On 3 January 2020, the crew of an Airbus A321neo (G-UZMI) being operated by EasyJet on a scheduled domestic passenger flight from Bristol to Edinburgh found that the passengers boarded had been given seats such that their distribution in the cabin was considered unusual but the load and trim sheet indicated that it was allowable. The same unusual seating then happened on the next sector but this time the allocated seating was incompatible with the safe operation of the flight and passengers were reseated accordingly on the Captains instructions. An internal investigation prompted by the Captain’s safety report discovered a systemic flaw in the operator’s load control system was to blame and the first flight was found to have been inadvertently operated outside permitted limits.
An internal investigation was initiated by the aircraft operator on receipt of a safety report raised by the aircraft Captain when it became apparent that a systemic issue with the company load control system was the cause, the UK AAIB were informed and opened a Serious Incident Investigation.
It was noted that the 40 year-old Captain involved had a total of 9,271 flying hours experience of which all except 189 hours were on A320 family aircraft. Relevant recorded flight data was available.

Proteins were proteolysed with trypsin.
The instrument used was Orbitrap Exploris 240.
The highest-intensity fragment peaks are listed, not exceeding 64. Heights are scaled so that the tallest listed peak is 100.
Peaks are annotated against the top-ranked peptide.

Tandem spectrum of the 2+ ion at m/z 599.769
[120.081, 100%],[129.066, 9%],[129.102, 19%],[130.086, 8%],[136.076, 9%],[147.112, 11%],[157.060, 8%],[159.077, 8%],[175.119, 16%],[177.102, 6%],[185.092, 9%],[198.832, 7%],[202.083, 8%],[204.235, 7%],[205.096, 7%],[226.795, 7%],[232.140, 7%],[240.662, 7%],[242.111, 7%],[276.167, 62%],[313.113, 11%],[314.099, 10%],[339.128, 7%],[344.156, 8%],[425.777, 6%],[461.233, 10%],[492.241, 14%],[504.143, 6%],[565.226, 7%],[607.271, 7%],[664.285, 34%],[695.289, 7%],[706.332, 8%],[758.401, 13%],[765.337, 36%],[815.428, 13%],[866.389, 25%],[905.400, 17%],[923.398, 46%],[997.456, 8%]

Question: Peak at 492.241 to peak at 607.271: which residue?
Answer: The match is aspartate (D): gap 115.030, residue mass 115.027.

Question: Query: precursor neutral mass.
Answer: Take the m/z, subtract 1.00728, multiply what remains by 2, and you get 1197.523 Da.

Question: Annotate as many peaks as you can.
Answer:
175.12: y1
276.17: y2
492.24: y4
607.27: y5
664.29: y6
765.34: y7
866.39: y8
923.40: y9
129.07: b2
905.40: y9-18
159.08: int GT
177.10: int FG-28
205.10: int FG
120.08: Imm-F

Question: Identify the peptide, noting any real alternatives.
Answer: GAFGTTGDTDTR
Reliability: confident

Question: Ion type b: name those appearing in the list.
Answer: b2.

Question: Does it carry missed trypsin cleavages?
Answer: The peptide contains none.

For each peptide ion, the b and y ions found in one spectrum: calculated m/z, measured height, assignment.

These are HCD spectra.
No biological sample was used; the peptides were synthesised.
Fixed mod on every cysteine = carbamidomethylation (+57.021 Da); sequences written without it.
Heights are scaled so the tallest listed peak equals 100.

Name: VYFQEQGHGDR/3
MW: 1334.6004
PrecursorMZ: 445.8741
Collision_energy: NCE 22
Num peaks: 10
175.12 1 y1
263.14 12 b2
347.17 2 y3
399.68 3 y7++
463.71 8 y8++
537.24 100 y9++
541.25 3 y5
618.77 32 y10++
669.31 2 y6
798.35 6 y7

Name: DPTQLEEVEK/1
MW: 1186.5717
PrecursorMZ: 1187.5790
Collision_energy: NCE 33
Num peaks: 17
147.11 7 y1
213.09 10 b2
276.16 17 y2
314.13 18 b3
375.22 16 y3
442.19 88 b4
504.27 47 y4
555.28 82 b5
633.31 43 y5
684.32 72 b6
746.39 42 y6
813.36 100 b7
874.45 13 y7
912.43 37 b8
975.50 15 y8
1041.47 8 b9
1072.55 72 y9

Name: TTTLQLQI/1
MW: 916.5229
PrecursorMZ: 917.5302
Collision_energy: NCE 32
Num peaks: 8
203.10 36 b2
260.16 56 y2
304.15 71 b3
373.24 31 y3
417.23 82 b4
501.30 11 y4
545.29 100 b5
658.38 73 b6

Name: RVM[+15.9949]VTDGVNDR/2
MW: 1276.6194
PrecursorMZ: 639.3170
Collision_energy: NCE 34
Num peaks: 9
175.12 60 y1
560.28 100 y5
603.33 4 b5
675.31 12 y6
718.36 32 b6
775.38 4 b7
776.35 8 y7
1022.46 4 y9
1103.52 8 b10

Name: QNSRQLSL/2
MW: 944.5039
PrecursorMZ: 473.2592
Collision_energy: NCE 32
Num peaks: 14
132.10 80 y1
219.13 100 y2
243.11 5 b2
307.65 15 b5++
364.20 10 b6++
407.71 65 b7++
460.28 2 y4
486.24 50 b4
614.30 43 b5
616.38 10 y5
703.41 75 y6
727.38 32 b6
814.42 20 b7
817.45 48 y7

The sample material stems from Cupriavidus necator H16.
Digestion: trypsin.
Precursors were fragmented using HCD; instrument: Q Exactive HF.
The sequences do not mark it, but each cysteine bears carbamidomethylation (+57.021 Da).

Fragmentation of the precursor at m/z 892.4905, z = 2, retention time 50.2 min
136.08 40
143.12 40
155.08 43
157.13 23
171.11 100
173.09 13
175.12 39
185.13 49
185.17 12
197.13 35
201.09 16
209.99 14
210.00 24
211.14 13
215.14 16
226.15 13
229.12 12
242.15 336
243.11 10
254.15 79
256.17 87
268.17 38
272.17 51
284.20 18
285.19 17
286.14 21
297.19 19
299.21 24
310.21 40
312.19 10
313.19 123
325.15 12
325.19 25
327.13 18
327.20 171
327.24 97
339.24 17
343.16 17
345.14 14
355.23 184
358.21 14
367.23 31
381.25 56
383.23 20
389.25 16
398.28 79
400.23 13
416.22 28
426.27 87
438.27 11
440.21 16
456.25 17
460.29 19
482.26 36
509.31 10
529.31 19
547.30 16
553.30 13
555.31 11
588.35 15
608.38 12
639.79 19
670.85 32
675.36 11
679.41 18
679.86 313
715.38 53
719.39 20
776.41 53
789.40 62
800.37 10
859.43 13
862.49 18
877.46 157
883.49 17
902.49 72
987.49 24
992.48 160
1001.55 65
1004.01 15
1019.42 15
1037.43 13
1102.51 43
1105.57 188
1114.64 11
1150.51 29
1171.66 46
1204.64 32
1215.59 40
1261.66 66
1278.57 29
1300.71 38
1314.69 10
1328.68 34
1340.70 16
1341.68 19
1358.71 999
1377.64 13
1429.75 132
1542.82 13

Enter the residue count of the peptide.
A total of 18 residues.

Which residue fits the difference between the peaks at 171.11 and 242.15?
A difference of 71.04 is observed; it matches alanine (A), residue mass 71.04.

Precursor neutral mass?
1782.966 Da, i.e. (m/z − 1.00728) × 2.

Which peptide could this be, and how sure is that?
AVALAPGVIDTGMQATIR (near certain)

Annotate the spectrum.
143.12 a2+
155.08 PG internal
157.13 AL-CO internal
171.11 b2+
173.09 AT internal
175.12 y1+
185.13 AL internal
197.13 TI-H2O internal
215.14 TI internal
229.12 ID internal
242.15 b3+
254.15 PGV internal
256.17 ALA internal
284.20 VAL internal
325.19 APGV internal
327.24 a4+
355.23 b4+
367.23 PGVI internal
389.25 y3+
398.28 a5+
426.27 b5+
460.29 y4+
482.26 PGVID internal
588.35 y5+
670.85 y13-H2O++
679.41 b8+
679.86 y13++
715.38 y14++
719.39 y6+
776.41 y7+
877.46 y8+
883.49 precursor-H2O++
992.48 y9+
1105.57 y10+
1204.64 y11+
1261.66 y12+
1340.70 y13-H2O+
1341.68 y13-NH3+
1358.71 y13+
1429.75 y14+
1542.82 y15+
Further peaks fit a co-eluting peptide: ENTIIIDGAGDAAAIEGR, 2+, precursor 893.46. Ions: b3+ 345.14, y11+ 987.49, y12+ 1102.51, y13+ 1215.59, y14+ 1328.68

It was established that the Bristol to Edinburgh return flight under investigation had been originally planned to be operated by a different A320 family variant and when the A321neo was substituted, an alternative flight crew had to be called from standby because the rostered flight crew were not qualified for the substituted variant.
In accordance with the operator’s Covid-19 biosecurity procedures, the load and trim sheet for the departure from Bristol was handed to the SCCM rather than directly to the flight crew and they then gave it to the flight crew. When the First Officer then entered the load distribution into their EFB they found that although the C of G was within the AFM allowable flight envelope, the distribution of the 58 boarded passengers over the 235 available seats was not far from its forward limit.
The SCCM was subsequently advised of this finding and during the turnround at Edinburgh checked the load and trim sheet against the seated passenger and when handing it to the Captain advised that the passengers were not seated as indicated on it. The Captain therefore requested that a manual count of the number of passengers in each cabin zone should be carried out. When entered into the EFB, this showed that the actual passenger distribution was beyond forward C of G limits and “appeared to be based on row boundaries for seating zones on an A320 as previously planned for the flight rotation rather than those applicable to an A321neo". The Captain therefore instructed the SCCM to move passengers to new seating positions to correct this and the before accepting the load and trim sheet presented annotated it with the revised passenger distribution.